# Using PSTricks with Textures

PSTricks is a collection of TeX macros allowing one to generate Postscript graphics within TeX documents. The entire package is available from your local CTAN server. Those in the US can download the necessary files from the mirror site ftp://ftp.cdrom.com/pub/tex/ctan/graphics/pstricks/

The current maintainers of PSTricks have an information page at http://www.tug.org/applications/PSTricks/.

PSTricks is a generic TeX package that may be called from either Plain TeX and its close relatives, or from Latex. As distributed, the package is set up to be used out of the box by users of standard Tex--dvips distributions, with installation consisting of placing the required .tex and .sty files in the appropriate TeX Input directories, and the .pro header files in locations searched by dvips. The default form of the crucial configuration file pstricks.con assumes that the \special inclusions follow the dvips model.

Users of Textures (a typesetting system for the Macintosh sold by Blue Sky Research) can use almost all features of the PSTricks package provided they have version 1.7 or higher, and they install the package as follows:

• Move all files from the distribution folders `dvips/`, `generic/` and `latex/` into `TeX Inputs`, or a subfolder of `TeX Inputs`.
• Rename the file `pstricks.con` to `pstricks.dvips`, and then rename `textures.con` to `pstricks.con`.
• Make the following change in the file `pstricks.pro`:

```%/STV { SDict begin normalscale end STP  } def
%
%must be changed for Textures to read
%
/STV { Mag 72.27 72 div mul dup neg scale STP  } def
```

## Usage differences

Under standard tex--dvips (as for example on Unix, Windows xx or Oztex), the production cycle is:
1. edit the tex source file containing calls to pstricks macros;
2. tex the file, correcting errors until a dvi file is generated;
3. run dvips over the dvi file to generate a ps file;
4. view the result with ghostview or some other Postscript rendering engine;
5. repeat the above until all is as it should be, then print the ps file.

With Textures, there is no dvips, and the production cycle is as follows, assuming you are using a Postscript printer with Laserwriter 8 or Adobe PSPrinter.

1. edit the tex source file containing calls to pstricks macros;
2. typeset the file, correcting errors as necessary;
3. select the Textures Typeset window, and call File/Print. If paper and printing costs are not a concern, print to the printer, else in the print dialog that follows, select "print to file", with option "include all but standard 13 postscript fonts" to generate a ps file;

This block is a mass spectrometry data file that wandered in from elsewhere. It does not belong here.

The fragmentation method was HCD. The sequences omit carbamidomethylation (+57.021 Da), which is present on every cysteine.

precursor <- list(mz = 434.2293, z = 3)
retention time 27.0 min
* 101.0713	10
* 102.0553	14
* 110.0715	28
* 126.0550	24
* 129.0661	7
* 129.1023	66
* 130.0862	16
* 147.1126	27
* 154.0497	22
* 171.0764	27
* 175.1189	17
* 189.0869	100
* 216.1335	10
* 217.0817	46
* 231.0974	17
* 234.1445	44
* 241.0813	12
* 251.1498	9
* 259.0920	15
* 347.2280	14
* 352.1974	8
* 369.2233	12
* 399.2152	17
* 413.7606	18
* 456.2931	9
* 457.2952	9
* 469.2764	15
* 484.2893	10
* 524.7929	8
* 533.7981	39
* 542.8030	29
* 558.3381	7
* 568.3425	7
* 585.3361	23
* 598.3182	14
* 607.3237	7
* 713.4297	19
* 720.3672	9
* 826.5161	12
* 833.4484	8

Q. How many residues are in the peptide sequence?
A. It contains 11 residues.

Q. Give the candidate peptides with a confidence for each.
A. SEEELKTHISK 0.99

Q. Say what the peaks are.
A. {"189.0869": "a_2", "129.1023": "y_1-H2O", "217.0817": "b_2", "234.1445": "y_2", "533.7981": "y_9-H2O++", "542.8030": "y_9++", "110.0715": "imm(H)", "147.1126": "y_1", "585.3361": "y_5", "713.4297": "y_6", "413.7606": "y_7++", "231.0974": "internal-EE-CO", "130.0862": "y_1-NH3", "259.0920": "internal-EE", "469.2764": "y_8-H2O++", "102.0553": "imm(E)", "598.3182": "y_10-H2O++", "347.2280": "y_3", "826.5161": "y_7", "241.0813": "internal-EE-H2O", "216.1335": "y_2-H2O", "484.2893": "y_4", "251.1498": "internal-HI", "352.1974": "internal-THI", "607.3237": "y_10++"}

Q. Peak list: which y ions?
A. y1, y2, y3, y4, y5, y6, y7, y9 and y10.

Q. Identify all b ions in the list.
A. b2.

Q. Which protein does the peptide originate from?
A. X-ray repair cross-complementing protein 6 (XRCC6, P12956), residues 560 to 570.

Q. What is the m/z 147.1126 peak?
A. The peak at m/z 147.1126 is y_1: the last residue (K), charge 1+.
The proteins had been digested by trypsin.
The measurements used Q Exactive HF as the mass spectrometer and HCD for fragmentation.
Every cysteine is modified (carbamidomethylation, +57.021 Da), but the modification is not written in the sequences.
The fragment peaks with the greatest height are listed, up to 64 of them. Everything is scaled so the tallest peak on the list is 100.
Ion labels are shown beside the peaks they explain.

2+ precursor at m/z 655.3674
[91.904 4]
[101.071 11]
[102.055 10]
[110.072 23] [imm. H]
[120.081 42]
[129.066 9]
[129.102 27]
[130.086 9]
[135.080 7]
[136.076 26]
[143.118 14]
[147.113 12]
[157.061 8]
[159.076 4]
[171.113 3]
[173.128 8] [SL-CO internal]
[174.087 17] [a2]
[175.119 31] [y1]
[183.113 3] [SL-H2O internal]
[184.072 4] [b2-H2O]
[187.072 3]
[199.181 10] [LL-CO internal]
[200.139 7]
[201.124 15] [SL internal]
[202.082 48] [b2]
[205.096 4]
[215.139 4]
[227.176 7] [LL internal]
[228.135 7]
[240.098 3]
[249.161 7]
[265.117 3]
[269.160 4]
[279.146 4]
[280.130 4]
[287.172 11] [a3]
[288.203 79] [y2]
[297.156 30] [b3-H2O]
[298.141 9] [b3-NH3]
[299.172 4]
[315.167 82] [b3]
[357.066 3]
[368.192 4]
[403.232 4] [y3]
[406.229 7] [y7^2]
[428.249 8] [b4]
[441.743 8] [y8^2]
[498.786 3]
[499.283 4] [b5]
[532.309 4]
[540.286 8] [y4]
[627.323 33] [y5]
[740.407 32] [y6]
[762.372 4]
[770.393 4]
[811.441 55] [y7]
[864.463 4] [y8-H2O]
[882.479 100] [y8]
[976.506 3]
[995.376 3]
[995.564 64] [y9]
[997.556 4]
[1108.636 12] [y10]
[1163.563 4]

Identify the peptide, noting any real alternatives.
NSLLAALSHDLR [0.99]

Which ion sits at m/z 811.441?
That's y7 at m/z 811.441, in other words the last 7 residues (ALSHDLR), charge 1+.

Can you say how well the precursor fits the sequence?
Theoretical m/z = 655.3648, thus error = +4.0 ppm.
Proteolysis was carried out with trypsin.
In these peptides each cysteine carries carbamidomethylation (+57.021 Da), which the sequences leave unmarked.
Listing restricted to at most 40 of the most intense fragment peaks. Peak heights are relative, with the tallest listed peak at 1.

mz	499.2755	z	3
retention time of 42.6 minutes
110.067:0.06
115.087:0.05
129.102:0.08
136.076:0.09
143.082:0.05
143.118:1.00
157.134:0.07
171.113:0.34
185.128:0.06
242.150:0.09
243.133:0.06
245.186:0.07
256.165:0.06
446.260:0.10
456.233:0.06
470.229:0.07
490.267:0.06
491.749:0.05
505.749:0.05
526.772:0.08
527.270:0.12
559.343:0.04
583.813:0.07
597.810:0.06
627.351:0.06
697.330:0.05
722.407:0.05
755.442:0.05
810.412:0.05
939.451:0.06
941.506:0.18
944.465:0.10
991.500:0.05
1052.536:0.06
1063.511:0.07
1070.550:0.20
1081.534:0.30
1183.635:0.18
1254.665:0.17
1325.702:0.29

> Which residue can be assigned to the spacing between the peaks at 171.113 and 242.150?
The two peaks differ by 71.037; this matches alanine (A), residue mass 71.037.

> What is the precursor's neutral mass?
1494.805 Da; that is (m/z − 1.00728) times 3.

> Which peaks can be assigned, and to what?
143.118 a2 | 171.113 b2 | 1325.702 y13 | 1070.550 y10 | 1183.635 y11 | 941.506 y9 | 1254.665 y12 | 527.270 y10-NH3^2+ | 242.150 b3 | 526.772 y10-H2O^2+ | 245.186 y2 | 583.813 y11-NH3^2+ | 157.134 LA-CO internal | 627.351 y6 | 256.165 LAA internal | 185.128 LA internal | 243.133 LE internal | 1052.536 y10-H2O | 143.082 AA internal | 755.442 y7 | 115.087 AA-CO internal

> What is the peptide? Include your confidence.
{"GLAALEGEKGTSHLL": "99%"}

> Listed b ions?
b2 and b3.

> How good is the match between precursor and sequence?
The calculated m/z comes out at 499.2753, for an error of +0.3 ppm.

4. view the resulting ps file with ghostview or some other Postscript rendering engine;
5. repeat until all is as it should be, then print the Typeset window to a Postscript printer.

• The `pst-text.tex` macros don't correctly generate text along a path using the above methods.
• The color macros don't work under Latex, though they are OK with Plain TeX. There seems to be a problem with the textures.def file distributed as Latex R9P0. A fix is supposedly in the works. [Note added 7/5/00: I just received from technical support at Blue Sky Research an updated version of `textures.def` that seems to fix the Latex problems with color rendition. It's preamble states that it is intended for Textures 2.0 and higher. They also supplied a new `pstricks.con` which improves `pstricks` stability and incorporates the patch to `pstricks.pro` mentioned above. The fixes for both these files are due to Ross Moore. They also supplied an update for `htexture.def` which fixes a number of problems using the `hyperref` package with Textures.]
• In Textures 1.8.1, the Postscript file generated by Textures `\special{postscript ...}` truncates Postscript inclusions of more than about 410 characters with the characters "\ETC." effectively demolishing use of PSTricks in this version of Textures. According to Floyd at BlueSky, this bug in Textures' handling of `\special{postscript ...}` slipped into version 1.8.1 and is fixed in versions 1.8.2 and higher. (This is also partly due to an ungraceful piece of the TeX code, which in the absence of sufficient string space, truncates the strings without warning and inserts \ETC.)